Look back at our recent covers and you’ll see steel-framed glazing dominating projects. Its warehouse look fits in with the ever-popular industrial style as well as more classic-contemporary or Mid- century designs, plus it has heaps of history. Crittall, the company probably best known for steel windows, has operated for nearly 200 years, so this type of glazing works well in historic refurbishments and restorations, especially from the Victorian era – and there seems to be a plethora of those having work done, am I right?
But what does this mean? Are bi-folds forgotten? Yvonne Jones, design director at Chameleon Interiors certainly thinks so. “Bi-folding doors were a fashion must-have years ago, but they have become so common and – to be honest – in my opinion are not the most stylish, which is why designers like me are promoting other concepts,” she told me. “When someone mentions bi-folds, I want to scream ‘no’ because there are so many other options. Steel-framed glazing has a nostalgic appeal because it was used on so many historic buildings and at the moment it’s on trend to mix old and new.”
So is being bored of bi-folds pushing this trend, or have the hoards of Pinterest boards and Instagram accounts featuring the look influenced us? Maybe it’s bigger than that: perhaps we’re on the hunt for more character in our schemes. You can’t deny that the black- framed glazing’s iconic look easily accomplishes this.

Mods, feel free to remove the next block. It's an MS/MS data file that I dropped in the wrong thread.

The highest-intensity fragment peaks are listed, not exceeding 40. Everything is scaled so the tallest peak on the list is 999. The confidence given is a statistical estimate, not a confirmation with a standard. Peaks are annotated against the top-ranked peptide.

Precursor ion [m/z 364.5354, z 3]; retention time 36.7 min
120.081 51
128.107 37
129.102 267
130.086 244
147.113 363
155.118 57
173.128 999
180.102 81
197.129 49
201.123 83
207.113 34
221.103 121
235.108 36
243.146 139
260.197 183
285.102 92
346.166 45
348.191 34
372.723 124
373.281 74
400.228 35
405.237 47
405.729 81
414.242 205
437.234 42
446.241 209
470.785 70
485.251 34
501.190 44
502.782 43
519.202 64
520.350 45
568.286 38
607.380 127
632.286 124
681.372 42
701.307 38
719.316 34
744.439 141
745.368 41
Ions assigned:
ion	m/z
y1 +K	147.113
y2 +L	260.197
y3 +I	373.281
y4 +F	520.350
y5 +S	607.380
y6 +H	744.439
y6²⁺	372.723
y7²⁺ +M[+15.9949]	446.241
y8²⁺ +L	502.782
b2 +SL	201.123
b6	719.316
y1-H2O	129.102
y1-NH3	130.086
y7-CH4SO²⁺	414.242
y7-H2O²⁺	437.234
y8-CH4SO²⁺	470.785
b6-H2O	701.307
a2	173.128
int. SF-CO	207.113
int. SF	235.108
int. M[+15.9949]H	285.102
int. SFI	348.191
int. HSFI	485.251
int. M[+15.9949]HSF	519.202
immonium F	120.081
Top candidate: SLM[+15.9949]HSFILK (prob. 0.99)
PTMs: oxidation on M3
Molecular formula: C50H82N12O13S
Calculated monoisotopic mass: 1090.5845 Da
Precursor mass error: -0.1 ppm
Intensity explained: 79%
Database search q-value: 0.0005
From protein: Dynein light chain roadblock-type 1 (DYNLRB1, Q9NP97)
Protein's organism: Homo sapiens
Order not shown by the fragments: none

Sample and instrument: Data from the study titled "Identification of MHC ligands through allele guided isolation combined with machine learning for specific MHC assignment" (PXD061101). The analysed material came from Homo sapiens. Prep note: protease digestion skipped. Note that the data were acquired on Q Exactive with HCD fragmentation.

Steel-framed glazing ideas
If installed to stretch along the full rear of the house, bi-folds are great for summer as they open all the way up – but when it’s freezing, you’ll only use one or two. Steel-glazing tends to have thinner but more frames, so lets in more light while still achieving a sort of indoor- outdoor feel – but it has smaller doors, so you won’t be able to fling them wide open. However, the material is also recyclable, so this solution is among the most environmentally friendly windows and doors available.
Steel-framed glazing ideas
Steel-framed glazing can set the tone for the rest of your décor, too. Why not match your taps, tiling, or other details – from your cooker to your handles – to the colour of the frames for a cohesive feel? The glazing doesn’t have to stop at your outside wall: carry it indoors through room dividers, creating a broken-plan living space to give you the privacy of separate rooms without compromising on space or light. This can work for a kitchen and a utility room, pantry, or living-diner as well as to link a bedroom and ensuite. Shower screens in the same design allow you to bring the look into your bathroom without losing privacy – match it with matt-black brassware and even a black bath.
Perhaps the main drawback is cost. According to the Steel Window Association, a fixed vision panel screen starts at around £2400 and a double-door design costs from £7000 – but they are virtually maintenance free. Manufacturing times will also vary, but generally, ranges from 12 to 20 weeks. So, are you a convert?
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Featured image: Steel-framed glazing has become popular in the recent years with most renovators including it in their projects. Photography: Chris Snook